Summer is here! It’s time to load the car, set the GPS, and get ready for a great American road trip. We’re not suggesting that you go trade in your car for the Griswold, wood-paneled Wagon Queen Family Truckster — but who doesn’t want to hit the open road like Clark?
Here’s our list of some the best roadside attractions across the U.S. that are worth an impromptu detour this summer.
Jamestown, North Dakota
Built in 1959, this monstrous beast was created by college art teacher, Elmer P. Peterson, after being hired by a local billboard magnet who wanted to create something large enough to attract the attention of passing motorists to the town. The 60 ton behemoth is twenty-six feet tall and forty-six feet long. However, those passing the buffalo along the highway are first greeted by its posterior end as the structure was built before the Interstate came through the area. Existing for more than half a century as a nameless icon, the colossal buffalo was finally christened as Dakota Thunder in 2010.
Rapid City, South Dakota
Whether your map takes to South Dakota to visit the iconic Mount Rushmore or your plans entail arriving on two wheels at the Sturgis Motorcycle Rally, no trip to the home of the Badlands or the Black Hills would be complete without a quick stop at Dinosaur Park. Open to the public since 1936 (the Sturgis Rally began in1938 and Mount Rushmore was completed inn 1941), seven life-size concrete dinosaur sculptures dot the landscape. This is not your average Jurassic Park, though there is a Tyrannosaurus Rex.
Created using automobiles instead of monolithic stones, Carhenge has less spiritual significance than its namesake but built as a memorial nonetheless. This unique ‘replica’ utilizes a total of thirty-nine automobiles assuming the same proportions as the ancient ceremonial site. Measuring approximately ninety-six feet in diameter, cars are buried trunk end down, horizontal components are welded in place, and the entire structure is painted gray. Appropriately enough, the site was dedicated on the Summer Solstice in 1987.
Located along the famed Route 66, the concrete and iron creation began attracting visitors in 1972 after taking two years to complete. Hugh Davis began working on the leviathan in 1970 while enlisting the help of a friend to fashion the iron framework. Then, according his notes, Davis spent almost 3,000 hours applying the concrete skin to his creation one five-gallon bucket at a time. Originally built as a surprise gift for his wife, the greater than eighty foot long whale continues to attract visitors and has undergone ongoing restorations since it welcomed its first visitors over forty years ago.
Located along the famed Route 66 just west of Amarillo stands 10 Caddies half buried nose down as a tribute to the evolution of the Cadillac tail fin. In 1974, a group of art-hippies drove the ten models ranging from 1949 to 1963 and supposedly buried them at the same angle facing west as that of the Great Pyramids of Giza.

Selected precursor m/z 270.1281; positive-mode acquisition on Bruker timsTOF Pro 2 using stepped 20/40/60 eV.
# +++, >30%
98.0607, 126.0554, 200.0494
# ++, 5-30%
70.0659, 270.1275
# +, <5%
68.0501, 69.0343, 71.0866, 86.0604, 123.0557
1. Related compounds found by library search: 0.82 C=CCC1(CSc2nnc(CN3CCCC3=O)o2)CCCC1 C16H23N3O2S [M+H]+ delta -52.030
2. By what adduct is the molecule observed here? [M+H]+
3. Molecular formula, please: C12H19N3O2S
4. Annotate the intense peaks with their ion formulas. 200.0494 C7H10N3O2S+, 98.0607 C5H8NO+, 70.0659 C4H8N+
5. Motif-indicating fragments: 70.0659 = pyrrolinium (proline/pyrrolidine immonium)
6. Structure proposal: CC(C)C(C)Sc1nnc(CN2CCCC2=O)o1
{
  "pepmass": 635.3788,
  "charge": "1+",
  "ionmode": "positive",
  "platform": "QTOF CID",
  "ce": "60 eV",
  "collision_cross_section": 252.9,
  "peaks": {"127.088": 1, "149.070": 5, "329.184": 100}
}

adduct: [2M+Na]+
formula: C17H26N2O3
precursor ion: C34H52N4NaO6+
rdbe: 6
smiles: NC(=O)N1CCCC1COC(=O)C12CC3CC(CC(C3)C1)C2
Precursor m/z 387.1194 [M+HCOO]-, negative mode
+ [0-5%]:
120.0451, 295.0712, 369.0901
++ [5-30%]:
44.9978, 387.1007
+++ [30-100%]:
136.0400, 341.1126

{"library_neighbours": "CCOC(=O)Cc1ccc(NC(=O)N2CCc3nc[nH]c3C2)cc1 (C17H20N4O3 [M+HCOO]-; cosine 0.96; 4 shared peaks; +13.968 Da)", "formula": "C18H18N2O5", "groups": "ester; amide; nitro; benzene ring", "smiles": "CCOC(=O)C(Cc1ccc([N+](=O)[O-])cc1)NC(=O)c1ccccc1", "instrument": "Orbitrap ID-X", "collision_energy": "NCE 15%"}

Natural Bridge, Virginia
There’s an alternative this summer to visiting England to see the famed archaeological monument. Built in 2004 and made completely out of Styrofoam, Foamhenge is a full-size replica of Stonehenge.
Located just south of the outdoor mecca of Moab, lies a 14 room, 5,000 square foot home hand carved into the side of a cliff. Begun in the 1940s, Albert and Gladys Christensen worked on the project until Albert’s death in 1957 at which point Gladys continued to operate a café and gift shop for another seventeen years. Today, large painted white letters announce its presence in the desert landscape.
High Point, North Carolina
The “home furnishings capitol of the world” is home to not one but two giant chest of drawers. The original was built in the 1920s by the city’s chamber of commerce to serve as the Bureau of Information. While the original 38-foot icon remains as homage to the city’s place in the furniture industry, a local furniture store has a added its own 80-foot version to its storefront.
Margate, New Jersey
Built in 1881 by a real estate developer, Lucy weighs over 90 tons and is covered in more than 12,000 square feet of sheet tin. This six-story tall pachyderm is a national Historic Landmark and has served as a real estate office, tavern and a summer home. By the late 1960s, Lucy was abandoned and on the verge of collapse until the citizens raised the necessary funds to prevent her extinction. Today, the giant pachyderm is open to the public and visitors can peruse her structure and gift shop.
In 1985, Leonard Knight began painting his message of ‘salvation’ onto the hillside in Southern California and continued painting (and repainting) until his death in 2014. The 50-foot high and 150-foot wide ‘mural’ serves as one man’s quest to share his message to the world that God is Love through art. The adobe clay hill is adorned with religious scriptures and colorful artistic creations including a giant red heart at its center. A public charity was established that continues to support and preserve Knight’s vision.
Article originally published June 30, 2017. Last updated May 30, 2018.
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